Purpose of review: A feature of the innate immune response that is conserved across kingdoms is the induction of cell death. In this review, we discuss the direct and indirect effects of increased inflammatory cell death, including pyroptosis - a caspase-1-dependent cell death - and necroptosis - a receptor-interacting protein kinase 3/mixed lineage kinase domain-like protein-dependent, caspase-independent cell death - on emergency hematopoiesis.
Recent findings: Activation of nonapoptotic cell death pathways during infection can trigger release of cytokines and/or damage-associated molecular patterns such as interleukin (IL)-1α, IL-1β, IL-18, IL-33, high-mobility group protein B1, and mitochondrial DNA to promote emergency hematopoiesis. During systemic infection, pyroptosis and necroptosis can directly kill hematopoietic stem and progenitor cells, which results in impaired hematopoiesis, cytopenia, and immunosuppression. Although originally described as discrete entities, there now appear to be more intimate connections between the nonapoptotic and death receptor signaling pathways.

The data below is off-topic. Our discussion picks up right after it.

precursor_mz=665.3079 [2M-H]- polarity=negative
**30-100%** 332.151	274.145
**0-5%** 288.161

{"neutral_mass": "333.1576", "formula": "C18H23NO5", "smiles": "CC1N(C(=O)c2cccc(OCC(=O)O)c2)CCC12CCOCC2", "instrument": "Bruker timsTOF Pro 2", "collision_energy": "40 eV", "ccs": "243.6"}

Summary: The choice to undergo pyroptotic and necroptotic cell death constitutes a rapid response system serving to eliminate infected cells, including hematopoietic stem and progenitor cells. This system has the potential to be detrimental to emergency hematopoiesis during severe infection. We discuss the potential of pharmacological intervention for the pyroptosis and necroptosis pathways that may be beneficial during periods of infection and emergency hematopoiesis.